In this report of SADE OGUNTOLAChildhood diabetes expert Dr. Oluwakemi Ashubu who treats diabetes in children explains why it is and how mothers can help their children cope and live successfully with the disease.
THAT children can be diabetic. Is it true ?
It’s true. People of any age can be diagnosed with diabetes, but the type of diabetes can vary with age. The most common in children is type 1 diabetes, diagnosed between four and six years old or during puberty, between 10 and 14 years old. Genetic or environmental factors, such as exposure to viruses that trigger this autoimmune response, could be responsible.
Some of the environmental factors include stressors that occur around puberty, illnesses, and certain infections. Insulin helps glucose enter cells to help provide energy to carry out various activities. Without insulin, glucose builds up in the blood and the body’s cells cannot access it. The signs and symptoms of diabetes appear when about 90% of the islet cells in the pancreas are destroyed.
What is the incidence of diabetes in children?
The global incidence per year, in 2019, among 0-14 year olds was 98.2 per 1000 children; from 0 to 19 years old was 129 per 1000 children. Thus, the incidence increases with age. Data in Africa are sparse but the incidence per year in children aged 0-14 years was four per 1000 children, in children aged 0-19 years was 10 per 1000 children. The documented incidences in Nigeria have ranged from 8 to 11 cases per 1000 children. This figure is however not unified in Nigeria.
What are the common symptoms of undiagnosed diabetes in children?
Sometimes the diagnosis is delayed in babies and young children because the symptoms are similar to those of other illnesses. Symptoms include increased thirst, drinking a lot of water, weight loss despite increased eating, increased passing of urine during the day and may extend into the night. Nocturnal enuresis may occur in a child who has already toilet trained. There could be tiredness and fatigue, reduced activity in the child with declining school performance. This can actually draw parents’ attention to the child if they haven’t noticed any other problems yet.
At what age does diabetes start early in the children you see at the clinic? Are there any children born with diabetes?
Diabetes is a chronic disease that can occur at any age, even in the first year of a child’s life. There are two peak ages of occurrence – ages 4-6 and ages 10-14. The ones I saw commonly in my practice belong to the second age group. This is when children enter puberty, which is a stressful event. In addition, the hormones involved in this process promote the increase in blood sugar levels. Children with a genetic predisposition can then develop diabetes.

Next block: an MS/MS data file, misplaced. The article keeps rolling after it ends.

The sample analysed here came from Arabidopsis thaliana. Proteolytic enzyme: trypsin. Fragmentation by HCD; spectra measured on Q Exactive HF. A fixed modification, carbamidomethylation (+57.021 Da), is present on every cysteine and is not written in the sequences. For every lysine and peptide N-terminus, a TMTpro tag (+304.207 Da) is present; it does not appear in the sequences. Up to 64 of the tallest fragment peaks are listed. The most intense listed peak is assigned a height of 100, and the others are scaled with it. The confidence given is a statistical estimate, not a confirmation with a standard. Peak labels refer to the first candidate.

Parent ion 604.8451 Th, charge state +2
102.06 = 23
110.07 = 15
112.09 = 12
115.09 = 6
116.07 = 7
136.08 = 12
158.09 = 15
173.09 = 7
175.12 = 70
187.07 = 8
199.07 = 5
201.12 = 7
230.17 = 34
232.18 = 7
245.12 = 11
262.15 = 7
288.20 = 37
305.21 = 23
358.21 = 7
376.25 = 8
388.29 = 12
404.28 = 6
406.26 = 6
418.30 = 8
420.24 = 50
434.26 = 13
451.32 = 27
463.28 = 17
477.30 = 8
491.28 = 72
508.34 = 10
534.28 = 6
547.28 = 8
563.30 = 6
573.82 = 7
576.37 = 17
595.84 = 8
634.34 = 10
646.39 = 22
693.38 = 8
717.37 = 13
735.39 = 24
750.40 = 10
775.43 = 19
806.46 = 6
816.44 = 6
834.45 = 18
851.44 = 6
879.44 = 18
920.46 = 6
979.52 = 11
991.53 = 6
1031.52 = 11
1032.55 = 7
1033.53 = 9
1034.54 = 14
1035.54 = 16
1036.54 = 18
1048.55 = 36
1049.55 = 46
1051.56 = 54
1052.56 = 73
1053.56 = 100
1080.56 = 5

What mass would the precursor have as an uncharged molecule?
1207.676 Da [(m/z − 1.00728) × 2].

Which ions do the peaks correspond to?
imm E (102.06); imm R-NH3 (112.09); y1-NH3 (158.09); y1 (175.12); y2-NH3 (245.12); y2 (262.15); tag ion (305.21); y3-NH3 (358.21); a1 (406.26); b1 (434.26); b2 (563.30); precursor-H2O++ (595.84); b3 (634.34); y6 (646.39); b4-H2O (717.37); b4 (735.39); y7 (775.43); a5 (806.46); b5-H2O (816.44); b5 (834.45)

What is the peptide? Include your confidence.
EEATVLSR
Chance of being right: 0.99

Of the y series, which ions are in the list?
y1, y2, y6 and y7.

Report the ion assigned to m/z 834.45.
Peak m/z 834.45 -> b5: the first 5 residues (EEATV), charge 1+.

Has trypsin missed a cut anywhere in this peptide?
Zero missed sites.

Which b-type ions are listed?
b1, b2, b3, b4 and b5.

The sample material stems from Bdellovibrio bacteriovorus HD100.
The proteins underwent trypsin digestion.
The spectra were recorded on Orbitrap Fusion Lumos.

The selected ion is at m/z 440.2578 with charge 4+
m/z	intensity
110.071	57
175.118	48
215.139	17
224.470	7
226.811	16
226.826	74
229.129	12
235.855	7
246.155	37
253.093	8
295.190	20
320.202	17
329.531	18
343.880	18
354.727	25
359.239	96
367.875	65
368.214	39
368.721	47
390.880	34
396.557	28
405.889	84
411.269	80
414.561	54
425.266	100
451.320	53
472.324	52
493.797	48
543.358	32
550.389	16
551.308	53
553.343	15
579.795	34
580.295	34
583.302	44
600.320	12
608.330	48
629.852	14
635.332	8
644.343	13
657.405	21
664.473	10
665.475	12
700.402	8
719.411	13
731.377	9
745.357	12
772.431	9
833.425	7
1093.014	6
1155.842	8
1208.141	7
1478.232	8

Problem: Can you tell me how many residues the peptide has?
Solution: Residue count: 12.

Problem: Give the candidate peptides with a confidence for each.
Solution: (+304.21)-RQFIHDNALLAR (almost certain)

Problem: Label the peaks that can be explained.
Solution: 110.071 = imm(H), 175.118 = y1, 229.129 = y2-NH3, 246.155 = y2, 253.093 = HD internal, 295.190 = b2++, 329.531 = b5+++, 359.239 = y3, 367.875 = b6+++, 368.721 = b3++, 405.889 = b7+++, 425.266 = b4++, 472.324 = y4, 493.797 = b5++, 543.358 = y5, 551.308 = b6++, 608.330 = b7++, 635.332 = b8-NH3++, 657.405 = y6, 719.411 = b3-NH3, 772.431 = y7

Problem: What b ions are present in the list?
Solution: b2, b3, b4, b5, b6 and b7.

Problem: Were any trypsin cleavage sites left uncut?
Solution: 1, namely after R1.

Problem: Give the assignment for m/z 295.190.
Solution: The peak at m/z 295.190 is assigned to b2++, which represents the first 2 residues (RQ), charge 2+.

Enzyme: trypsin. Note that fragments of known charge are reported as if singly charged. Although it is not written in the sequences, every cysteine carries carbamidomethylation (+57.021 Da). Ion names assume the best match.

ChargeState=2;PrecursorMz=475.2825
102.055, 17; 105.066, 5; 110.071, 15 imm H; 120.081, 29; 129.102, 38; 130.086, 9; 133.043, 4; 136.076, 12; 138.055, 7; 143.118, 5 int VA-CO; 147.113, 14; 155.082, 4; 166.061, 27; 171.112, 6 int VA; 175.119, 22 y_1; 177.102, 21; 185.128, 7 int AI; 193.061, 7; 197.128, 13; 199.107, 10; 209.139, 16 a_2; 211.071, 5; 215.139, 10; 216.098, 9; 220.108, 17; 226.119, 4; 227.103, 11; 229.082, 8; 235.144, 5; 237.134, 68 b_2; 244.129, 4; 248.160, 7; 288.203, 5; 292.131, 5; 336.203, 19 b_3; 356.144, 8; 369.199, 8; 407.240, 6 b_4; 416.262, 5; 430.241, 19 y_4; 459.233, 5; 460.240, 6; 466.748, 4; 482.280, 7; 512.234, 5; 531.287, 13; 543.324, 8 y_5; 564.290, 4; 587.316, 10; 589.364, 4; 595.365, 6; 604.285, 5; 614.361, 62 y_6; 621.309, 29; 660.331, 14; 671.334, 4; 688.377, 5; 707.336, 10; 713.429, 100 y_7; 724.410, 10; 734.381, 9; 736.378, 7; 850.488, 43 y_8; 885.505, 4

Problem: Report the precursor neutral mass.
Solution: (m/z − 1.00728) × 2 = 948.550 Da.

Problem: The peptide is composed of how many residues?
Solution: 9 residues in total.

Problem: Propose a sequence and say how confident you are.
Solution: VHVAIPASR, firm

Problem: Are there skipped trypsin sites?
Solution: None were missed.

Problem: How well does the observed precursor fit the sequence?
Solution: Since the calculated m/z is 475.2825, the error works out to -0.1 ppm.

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What should parents know about diabetes in children?
Children have no dietary restrictions. Since they grow up, we advise on the quality and quantity of food, ensuring that the child has a balanced diet, drinks water and exercises daily. They are not prevented from attending parties as it might affect them psychologically, so we advise them to eat and take their medication, which is insulin to ensure stable blood sugar levels.
Exercise is important because it helps burn excess blood glucose. Thirty minutes of exercise each day will help the insulin work better in the child. It should not be strenuous exercise and they should check their blood sugar before and after exercise. When a child is sick, management is different because the child may need more supervision. These should consult the doctor for proper care and advice.
Parents should at least inform the school teacher that their child has diabetes. Some parents and even some children think that by doing so they might be treated like outcasts. This can make them miss the time to take their medicine and can have complications that no one understands and help may be too late when they get it.
Myths about diabetes.
Diabetes comes from eating too much sugar. It’s not true. Type 1 diabetes, which is common in children, is the result of the immune system destroying its own tissues, and the islet cells of the pancreas that produce insulin are the victims.
Diabetes can be reversed with diet and exercise. While diet and exercise play an important role in how some people manage their type 1 diabetes, there is currently no cure for the disease.
People with type 1 diabetes must rely on insulin injection for life.
Children can recover from type 1 diabetes: Diabetes is a lifelong disease and people of all ages can be diagnosed with it.
Children with diabetes can’t eat sugar With the right amount of planning, medication, and attention to the amount of carbohydrates they eat, children with diabetes can enjoy the same foods as children without diabetes.
Insulin is a cure for diabetes: Insulin is a necessary and life-saving treatment for people with type 1 diabetes, but it is not a cure.
Eating bitter things keeps blood sugar low: Once, a patient stopped coming to the clinic because neighbors advised her to start eating bitter leaves to keep blood sugar low. However, this only made the situation worse as the blood sugar kept rising.
Diabetes is contagious: it may or may not be hereditary, but you cannot spread diabetes like you can spread a cold virus.
Insulin comes in the form of an injection. Will a child learn to self-inject?
When diagnosed at a younger age, the parents or caregiver may be the ones to help give, but when they are of age and able, they may start by checking their blood sugar and then move on to self-injection. themselves with insulin. Sometimes a parent may forget, be out of town and come back late; it doesn’t mean that the medicine should depend on them, so over time they are taught to check their blood sugar and take insulin.